After doing a lot of research online i found couple of blogs and links that spoke about deleting the entries manually on a vCloud DB level(for MS-SQL).

 

Lets jump straight into it. At first you need to connect to your database server and connect to your instance through SQL Management Studio(for SQL Server, not sure how this works on Oracle)

 

Run the below script to get the entries of all the entities like the Org vDCs, Network pools, Edge gateways and Org vDC

 

/****** To List the Table entries *******/

SELECT TOP 1000 [id]

      ,[vdc_id]

      ,[lr_type]

      ,[name]

FROM [vcloud].[dbo].[vdc_logical_resource]

 

Where [vcloud] is the name of the vCloud Director database instance.

 

Now to move the Org Networks to other Organization vDCs you will have to run the below query:

 

UPDATE vcloud.dbo.vdc_logical_resource

SET vdc_id = 0xabunchofUUIDnumbersfortheorganization

WHERE id = 0xabunchofUUIDnumbersforthenetwork;


Here (vdc_id) is the organization you want the network to move to and (id) is the parameter that pertains to a particular entity which you consider to move to another vDC.



If you need to delete the entry in the database table


DELETE FROM vcloud.dbo.vdc_logical_resource

WHERE id = 0xabunchofUUIDnumbersforthenetwork;


where (id) will be the id of the entity you want to delete.


And if you are someone who is familiar with SQL Database then you can figure out more commands to modify tables and makes things right.


Have Cisco UCS Servers? Use Different management tools(UCS manager for cisco and vCenter for VMware) to manage the blades and your virtual environment?

What if i say you can manage all your virtual and physical servers in a single management pane? In your vCenter?

Yes, Cisco UCS-vCenter integration plugin is the solution. It brings capabilities of UCS Manager into vCenter and you can use your vCenter to manage all your Cisco Blades.

 

This Plug-in works only with vSphere 5.1 and needs web client to work with. If you don't have web client in place then you will have to install it.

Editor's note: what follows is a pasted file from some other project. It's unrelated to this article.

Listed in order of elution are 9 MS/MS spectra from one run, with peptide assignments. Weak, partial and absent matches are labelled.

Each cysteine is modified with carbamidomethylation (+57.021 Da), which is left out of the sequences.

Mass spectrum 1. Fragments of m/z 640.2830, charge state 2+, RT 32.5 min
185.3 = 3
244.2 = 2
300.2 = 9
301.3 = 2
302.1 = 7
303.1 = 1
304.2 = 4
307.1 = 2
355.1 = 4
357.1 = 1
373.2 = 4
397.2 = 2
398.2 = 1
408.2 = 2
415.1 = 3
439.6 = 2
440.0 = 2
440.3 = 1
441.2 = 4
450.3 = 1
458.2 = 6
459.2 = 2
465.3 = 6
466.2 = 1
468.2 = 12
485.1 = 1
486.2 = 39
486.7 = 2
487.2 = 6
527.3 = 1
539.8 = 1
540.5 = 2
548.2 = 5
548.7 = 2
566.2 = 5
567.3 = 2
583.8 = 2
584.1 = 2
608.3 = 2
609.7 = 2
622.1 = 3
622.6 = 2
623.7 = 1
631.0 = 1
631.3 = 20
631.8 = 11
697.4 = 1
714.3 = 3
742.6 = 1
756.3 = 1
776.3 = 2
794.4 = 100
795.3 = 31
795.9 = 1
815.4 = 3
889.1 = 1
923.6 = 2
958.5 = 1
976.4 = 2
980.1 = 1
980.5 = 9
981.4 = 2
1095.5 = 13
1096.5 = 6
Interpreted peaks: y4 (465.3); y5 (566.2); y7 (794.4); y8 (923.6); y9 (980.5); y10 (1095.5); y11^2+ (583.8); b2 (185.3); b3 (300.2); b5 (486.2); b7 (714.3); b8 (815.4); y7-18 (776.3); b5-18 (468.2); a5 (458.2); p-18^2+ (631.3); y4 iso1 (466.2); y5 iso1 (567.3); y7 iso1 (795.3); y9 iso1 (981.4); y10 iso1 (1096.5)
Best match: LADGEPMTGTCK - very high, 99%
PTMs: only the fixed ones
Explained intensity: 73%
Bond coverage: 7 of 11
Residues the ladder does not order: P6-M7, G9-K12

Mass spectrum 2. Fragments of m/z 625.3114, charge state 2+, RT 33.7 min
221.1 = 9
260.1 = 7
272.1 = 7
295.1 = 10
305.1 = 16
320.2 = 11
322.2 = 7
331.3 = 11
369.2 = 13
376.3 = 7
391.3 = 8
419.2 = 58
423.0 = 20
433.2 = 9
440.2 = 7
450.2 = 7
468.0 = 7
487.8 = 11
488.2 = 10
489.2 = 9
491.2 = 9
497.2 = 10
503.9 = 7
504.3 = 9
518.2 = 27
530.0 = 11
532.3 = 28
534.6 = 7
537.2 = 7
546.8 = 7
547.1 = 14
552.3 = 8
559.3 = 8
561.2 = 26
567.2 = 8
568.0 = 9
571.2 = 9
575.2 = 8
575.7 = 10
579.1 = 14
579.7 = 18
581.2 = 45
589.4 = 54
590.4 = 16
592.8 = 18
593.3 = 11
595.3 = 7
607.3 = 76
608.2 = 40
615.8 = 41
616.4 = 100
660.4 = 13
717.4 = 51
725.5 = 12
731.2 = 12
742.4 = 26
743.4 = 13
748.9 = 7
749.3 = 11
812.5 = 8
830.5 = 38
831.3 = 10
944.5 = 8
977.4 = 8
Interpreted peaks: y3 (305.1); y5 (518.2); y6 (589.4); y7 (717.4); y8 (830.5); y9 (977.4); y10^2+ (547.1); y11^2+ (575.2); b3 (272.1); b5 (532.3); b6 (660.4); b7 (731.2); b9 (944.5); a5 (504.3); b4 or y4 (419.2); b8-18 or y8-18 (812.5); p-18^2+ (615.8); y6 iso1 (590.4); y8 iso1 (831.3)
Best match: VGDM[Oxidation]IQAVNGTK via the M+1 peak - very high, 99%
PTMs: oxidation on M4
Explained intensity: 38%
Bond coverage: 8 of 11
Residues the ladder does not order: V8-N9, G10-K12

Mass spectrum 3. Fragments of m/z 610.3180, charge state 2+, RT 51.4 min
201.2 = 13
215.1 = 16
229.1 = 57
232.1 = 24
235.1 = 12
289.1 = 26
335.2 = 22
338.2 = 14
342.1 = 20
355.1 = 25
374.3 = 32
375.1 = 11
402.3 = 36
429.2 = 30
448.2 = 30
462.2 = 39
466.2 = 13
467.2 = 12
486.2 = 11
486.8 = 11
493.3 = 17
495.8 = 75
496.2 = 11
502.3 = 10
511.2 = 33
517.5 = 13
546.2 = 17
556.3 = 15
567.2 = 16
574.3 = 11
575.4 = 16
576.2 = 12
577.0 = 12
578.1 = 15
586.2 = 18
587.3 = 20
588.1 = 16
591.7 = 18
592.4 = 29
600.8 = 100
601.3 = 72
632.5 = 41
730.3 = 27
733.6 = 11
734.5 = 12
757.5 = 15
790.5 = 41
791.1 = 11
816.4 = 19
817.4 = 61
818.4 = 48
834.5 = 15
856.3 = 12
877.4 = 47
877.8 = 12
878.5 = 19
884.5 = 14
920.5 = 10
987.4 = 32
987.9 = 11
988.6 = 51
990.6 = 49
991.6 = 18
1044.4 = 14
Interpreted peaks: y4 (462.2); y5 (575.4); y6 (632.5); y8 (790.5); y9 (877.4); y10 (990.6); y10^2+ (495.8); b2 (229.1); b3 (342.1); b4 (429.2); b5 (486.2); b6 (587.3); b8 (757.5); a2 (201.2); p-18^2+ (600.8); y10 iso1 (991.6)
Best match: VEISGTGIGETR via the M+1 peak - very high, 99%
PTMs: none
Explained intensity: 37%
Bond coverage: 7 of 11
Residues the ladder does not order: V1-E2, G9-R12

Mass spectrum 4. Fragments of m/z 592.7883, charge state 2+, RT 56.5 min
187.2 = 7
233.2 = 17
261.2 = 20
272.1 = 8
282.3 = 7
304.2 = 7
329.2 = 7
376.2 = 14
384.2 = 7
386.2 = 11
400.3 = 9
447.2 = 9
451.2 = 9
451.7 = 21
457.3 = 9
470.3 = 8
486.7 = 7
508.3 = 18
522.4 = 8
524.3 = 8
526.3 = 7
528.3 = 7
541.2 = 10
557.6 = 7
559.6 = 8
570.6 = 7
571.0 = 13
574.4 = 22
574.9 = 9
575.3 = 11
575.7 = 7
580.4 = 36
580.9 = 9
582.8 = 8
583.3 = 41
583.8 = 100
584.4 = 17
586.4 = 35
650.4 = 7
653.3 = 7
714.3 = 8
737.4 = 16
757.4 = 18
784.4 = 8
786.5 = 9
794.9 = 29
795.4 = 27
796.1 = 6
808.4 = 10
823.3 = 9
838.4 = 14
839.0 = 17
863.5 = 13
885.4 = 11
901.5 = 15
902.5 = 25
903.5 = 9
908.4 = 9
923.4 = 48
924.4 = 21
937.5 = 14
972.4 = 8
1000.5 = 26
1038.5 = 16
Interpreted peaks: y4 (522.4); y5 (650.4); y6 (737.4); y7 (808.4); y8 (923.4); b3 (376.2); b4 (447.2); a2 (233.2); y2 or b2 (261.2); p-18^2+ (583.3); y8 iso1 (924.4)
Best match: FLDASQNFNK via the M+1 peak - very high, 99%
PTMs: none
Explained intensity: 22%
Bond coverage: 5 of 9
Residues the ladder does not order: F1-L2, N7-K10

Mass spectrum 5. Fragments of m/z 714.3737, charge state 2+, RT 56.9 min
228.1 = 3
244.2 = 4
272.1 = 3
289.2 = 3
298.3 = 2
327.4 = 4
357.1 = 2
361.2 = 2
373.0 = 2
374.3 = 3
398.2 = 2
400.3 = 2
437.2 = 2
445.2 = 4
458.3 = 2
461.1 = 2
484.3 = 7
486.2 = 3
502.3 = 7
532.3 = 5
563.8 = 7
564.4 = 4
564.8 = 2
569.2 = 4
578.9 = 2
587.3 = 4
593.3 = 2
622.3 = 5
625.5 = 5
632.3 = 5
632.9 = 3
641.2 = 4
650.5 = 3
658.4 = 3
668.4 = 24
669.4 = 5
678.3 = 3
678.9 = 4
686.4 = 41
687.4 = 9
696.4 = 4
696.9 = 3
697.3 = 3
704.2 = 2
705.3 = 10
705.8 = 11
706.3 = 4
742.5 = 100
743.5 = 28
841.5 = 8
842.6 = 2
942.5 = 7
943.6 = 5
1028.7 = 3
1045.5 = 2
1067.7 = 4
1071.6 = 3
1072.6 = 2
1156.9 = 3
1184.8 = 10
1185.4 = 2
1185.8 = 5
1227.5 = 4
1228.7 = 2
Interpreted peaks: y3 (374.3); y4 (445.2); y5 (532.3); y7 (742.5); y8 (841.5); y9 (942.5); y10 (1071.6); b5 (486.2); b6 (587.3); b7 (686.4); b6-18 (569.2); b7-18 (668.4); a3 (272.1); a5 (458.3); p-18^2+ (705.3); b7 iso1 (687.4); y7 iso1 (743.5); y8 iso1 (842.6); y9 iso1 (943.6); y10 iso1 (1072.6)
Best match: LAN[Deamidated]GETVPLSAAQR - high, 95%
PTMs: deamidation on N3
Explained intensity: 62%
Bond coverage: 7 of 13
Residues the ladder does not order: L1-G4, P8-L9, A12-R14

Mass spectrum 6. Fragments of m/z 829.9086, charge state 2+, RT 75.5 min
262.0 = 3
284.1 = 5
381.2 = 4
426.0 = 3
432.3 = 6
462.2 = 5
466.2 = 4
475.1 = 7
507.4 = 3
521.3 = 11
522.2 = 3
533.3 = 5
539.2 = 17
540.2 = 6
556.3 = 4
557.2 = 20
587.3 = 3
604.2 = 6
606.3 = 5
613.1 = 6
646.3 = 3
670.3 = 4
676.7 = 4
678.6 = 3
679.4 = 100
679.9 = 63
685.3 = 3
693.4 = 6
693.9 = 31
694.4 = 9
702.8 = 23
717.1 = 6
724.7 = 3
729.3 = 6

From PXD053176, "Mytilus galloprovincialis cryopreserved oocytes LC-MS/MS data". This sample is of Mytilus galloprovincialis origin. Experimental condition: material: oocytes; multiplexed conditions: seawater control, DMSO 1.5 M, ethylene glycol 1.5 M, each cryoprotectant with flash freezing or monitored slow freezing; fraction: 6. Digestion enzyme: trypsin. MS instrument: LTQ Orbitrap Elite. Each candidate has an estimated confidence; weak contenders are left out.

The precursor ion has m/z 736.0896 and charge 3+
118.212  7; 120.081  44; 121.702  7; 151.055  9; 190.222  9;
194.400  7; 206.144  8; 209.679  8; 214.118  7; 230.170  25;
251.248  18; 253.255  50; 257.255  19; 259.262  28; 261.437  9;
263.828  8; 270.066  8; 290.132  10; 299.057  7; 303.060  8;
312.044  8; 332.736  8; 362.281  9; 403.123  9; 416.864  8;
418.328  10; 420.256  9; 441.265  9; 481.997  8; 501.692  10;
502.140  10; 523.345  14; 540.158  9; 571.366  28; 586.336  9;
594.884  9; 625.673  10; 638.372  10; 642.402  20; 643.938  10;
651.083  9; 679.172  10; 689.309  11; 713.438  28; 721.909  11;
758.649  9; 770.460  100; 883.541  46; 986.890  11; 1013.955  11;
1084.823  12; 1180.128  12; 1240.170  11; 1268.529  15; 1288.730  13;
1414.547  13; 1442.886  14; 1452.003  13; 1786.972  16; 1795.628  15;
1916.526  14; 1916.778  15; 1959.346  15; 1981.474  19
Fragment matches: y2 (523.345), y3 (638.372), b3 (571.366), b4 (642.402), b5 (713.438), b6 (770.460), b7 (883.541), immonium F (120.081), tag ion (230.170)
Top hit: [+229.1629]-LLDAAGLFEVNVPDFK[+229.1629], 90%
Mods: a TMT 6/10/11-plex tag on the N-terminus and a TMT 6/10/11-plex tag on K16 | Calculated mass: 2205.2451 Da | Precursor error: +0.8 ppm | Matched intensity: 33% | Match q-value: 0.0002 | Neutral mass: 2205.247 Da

Believe me its worth it.

 

Lets jump in to the installation steps and see how this configuration is done.

 

Pre-requisites:

  1.     As already mentioned, the plug-in only runs on vSphere 5.1 within the Web Client.
  2.     VMware PowerCLI version 5.1 should be installed on the machine where we’ll be doing the actual install – Download it here 



We will have to Download the Plug-in from here.  Download the ZIP file that is available and extract RegisterVCPplugin.ZIP on a machine where we have installed the PowerCLI.

run the extracted file. If we choose to use Enter plugin URL, We will have to download the plugin package and put it on our web-server so its available over an URL.

1.jpg

Enter the IP/Hostname of the vCenter where the plugin has to be installed.

If Hostname is used then the machine where the installer is running should have DNS configured to resolve the Hostname.

 

Now login into your web-client if the previous step completed successfully.

 

Setup3.jpg

 

Next we need to register our UCS domain(s) with the Web Client.  Click on the Cisco UCS and then click on “Register” at the bottom of the screen.

 

Setup4.jpg

 

We'll have to enter the details once we click on Register.

 

Register.jpg

 

If the registration was successful we will be able to see the registered domain in the vSphere Web client. Repeat the steps if you have more than one UCS Domains.

 

after register.jpg

 

Now the registration is done. We will see how to navigate and see the components of UCS Equipment in next few steps.

 

In the Web Client, click on vCenter -> UCS Domains


Setup6.jpg


we should be able to see the domain registered in the web client screen


show.jpg

Now you can see all the servers in every chassis


Setup10.jpg


We will be able to take kvm console for individual blade servers. Launch UCS Manager and other functions.


kvm.jpg